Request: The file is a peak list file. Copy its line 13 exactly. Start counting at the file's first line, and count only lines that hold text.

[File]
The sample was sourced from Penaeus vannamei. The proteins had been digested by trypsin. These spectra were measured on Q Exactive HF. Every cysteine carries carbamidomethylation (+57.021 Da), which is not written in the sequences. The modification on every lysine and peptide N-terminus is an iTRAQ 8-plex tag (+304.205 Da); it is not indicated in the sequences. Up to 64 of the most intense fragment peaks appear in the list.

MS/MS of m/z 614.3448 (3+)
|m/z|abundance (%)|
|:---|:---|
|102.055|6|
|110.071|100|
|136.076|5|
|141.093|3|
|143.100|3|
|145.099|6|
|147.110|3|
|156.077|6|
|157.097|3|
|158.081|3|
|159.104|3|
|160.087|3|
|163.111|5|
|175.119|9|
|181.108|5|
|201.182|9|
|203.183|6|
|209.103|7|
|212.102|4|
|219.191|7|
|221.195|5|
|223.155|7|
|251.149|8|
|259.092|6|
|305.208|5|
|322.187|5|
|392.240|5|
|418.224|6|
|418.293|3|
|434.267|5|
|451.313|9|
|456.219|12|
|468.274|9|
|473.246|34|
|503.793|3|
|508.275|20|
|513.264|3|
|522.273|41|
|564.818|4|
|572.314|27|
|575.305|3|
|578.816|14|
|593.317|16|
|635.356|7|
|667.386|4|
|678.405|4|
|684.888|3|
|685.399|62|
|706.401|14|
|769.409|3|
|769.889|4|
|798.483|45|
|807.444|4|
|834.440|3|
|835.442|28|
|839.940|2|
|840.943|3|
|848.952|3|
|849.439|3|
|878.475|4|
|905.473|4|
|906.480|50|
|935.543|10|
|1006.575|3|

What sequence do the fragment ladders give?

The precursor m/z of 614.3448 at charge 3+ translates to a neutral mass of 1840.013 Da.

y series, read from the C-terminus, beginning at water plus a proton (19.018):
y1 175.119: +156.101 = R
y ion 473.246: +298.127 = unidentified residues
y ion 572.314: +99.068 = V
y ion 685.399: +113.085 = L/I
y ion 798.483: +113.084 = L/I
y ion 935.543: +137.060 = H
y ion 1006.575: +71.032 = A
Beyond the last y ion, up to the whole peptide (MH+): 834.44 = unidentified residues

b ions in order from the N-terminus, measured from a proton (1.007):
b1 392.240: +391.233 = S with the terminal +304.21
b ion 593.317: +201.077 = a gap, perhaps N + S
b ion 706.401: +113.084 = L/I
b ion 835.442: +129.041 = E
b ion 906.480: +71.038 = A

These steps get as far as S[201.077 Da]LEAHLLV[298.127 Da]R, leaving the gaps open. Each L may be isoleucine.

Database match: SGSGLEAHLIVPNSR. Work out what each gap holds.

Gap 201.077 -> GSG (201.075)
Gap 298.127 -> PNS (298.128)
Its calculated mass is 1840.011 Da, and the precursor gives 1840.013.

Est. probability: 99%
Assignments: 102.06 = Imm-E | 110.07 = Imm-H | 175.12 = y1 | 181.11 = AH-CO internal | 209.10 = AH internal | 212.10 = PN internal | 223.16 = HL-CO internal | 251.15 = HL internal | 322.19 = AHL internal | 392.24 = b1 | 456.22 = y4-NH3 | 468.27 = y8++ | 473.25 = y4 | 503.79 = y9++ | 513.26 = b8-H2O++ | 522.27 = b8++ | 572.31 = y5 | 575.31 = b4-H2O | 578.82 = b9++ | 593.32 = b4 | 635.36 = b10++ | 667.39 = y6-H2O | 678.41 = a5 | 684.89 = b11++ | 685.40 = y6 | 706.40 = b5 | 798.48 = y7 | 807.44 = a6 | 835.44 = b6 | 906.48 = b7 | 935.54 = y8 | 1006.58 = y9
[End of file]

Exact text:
|157.097|3|